Baseball Crank
Covering the Front and Back Pages of the Newspaper
February 13, 2007
WAR: Stopping the Iranians

Mark I looks at the US military briefing laying out the evidence that Iranian-manufactured weapons have been provided to forces fighting the US in Iraq, principally Moqtada al-Sadr's Mahdi Army. There is fair debate about precisely how best to respond to this particular provocation. Certainly, full-scale war with Iran would be a bad thing for all concerned, and our policy for now should be aimed at raising the costs of this sort of thing to convince the Iranians that attacking U.S. troops is not in their interests. There are many different ways to do this, between overt and covert military actions and economic and to a lesser extent diplomatic screw-tightening; what we should be aiming for is reaching the point where Ahmadenijad and the other Iranian leaders wake up every morning saying to themselves "how do we get those ****** Americans to stop?" At the same time, the longstanding fact of military life is that when you hit the other guy back, you had better be prepared for him to escalate, and know how you respond next. So the next steps are perilous - but continuing to let them attack without consequence is perilous, too. Our guys in the field need to know that we don't take this sitting down.

It's been interesting to see the frantic responses from the Democrats and the left side of the blogosphere. Two of the complaints about the Iraq War, you will recall, are that (1) we have enabled the Iranians to gain undue influence in Iraq and (2) we should have dealt with Iran first. In fact, Iranian meddling in Iraq isn't news to either side of the aisle. But then, those criticisms were leveled by the people who always want to deal with any problem except the one at hand, and they've gone much quieter lately.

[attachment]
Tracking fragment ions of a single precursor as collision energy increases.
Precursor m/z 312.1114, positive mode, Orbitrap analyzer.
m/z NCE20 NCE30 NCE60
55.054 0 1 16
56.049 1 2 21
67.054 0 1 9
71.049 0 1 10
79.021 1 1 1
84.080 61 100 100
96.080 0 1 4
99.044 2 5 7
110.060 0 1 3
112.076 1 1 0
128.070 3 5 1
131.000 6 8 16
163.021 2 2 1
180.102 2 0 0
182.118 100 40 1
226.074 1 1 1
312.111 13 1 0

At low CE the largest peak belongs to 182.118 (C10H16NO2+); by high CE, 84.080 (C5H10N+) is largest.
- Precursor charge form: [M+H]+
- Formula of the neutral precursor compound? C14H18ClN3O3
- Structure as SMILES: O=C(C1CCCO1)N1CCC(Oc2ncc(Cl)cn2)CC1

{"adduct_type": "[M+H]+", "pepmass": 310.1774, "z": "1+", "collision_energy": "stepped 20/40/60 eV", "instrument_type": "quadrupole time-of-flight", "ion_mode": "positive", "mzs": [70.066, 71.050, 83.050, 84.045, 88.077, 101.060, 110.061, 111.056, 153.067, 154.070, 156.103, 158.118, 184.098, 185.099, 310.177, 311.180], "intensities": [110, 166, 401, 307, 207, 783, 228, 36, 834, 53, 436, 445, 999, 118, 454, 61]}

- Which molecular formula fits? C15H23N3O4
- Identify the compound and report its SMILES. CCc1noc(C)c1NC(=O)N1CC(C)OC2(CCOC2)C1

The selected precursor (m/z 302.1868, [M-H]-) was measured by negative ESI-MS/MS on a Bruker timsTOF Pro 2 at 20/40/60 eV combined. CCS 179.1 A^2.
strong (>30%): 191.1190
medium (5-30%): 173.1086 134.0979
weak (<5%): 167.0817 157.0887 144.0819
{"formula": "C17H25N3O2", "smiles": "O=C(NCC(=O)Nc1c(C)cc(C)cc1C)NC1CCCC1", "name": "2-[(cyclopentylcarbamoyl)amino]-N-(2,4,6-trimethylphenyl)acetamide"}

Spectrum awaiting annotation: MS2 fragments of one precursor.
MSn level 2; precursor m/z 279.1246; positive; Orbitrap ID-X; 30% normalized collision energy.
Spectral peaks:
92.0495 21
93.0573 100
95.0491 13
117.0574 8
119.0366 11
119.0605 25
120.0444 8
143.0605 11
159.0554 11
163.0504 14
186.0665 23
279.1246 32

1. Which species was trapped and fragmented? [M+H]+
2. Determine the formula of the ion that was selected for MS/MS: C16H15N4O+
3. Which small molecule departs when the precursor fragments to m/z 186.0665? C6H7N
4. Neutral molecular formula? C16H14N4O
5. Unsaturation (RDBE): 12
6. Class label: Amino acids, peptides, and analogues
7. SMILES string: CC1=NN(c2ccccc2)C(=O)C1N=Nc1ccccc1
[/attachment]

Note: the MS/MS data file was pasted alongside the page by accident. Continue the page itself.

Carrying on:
First up, John Kerry:

Ultimately, they [Iran] want an Iraq that is stable. They want influence. They want to be players in the region. And we need to [recognize] that and engage in a kind of diplomacy that the Iraq Study Group recommended…

The idea that Iran wants a stable Iraq, at least in the sense that we would think of stability, is so delusional it's not even worth discussing. What needs to be done is to force the Iranians to decide that a stable Iraq is in their interests - but you can't just wave a magic wand and assume that the other side already agrees with you.

Then we have Sen. Jack Reed:

The question is: is this a deliberate policy of the Iranian government at the highest levels. Is it rogue elements within the government?" Mr Reed told Fox News. He added: "And then the other question is to what extent are there countervailing signals that the Iranians actually are trying to — not control, but not to further raise the stakes in Iraq," he said.

At some level, the question of who authorized war against us is beside the point. Power in Iran is diffuse - Iran is a tyranny, but not a dictatorship. The mullahs are the principal power, but they may not be any more monolithic than the Saudi royal family; Ahmadenijad holds elected office only at their sufferance, but he's not without influence. At the end of the day, though, this isn't a criminal trial in which we are trying to affix individual punishment - it's a matter of stopping something that's emanating from the borders of a sovereign state. (And color me skeptical that munitions are manufactured and distributed without the government's involvement). If we apply sufficient pressure on the regime, I have no doubt that the regime has the power to to make it stop, and if it doesn't, well, then Iran has lost control over its own territory and we need to take matters into our own hands.

A number of left-leaning sources have cited comments by General Peter Pace as somehow undermining the contents of the briefing:

"We know that the explosively formed projectiles are manufactured in Iran. What I would not say is that the Iranian government, per se [specifically], knows about this," he said. "It is clear that Iranians are involved, and it's clear that materials from Iran are involved, but I would not say by what I know that the Iranian government clearly knows or is complicit."

In other words, Pace knows what is clear from Iraq - that Iranian-made stuff is being used against our guys. The sensitive intel part of this is tracing it to the regime, although as I said, on some level that's beside the point. One of the central defenses of terror-sponsoring regimes has been deniability - hit first, deny responsibility later. Here, we can trace the source to inside Iran - that should be enough to make the Iranians take responsibility.

Then we have Juan Cole, who disputes the accounts of Iranian support almost entirely on the basis that Shi'ites don't cooperate with Sunnis. Of course, that ignores not only the mounting problem of Shi'ite violence but also the fact that the Iranians have been supporting both sides. Which may make no sense if you are locked into academic categories, but makes eminent sense if you regard this as an exercise in power politics (after all, they are not the only ones meddling in Iraq).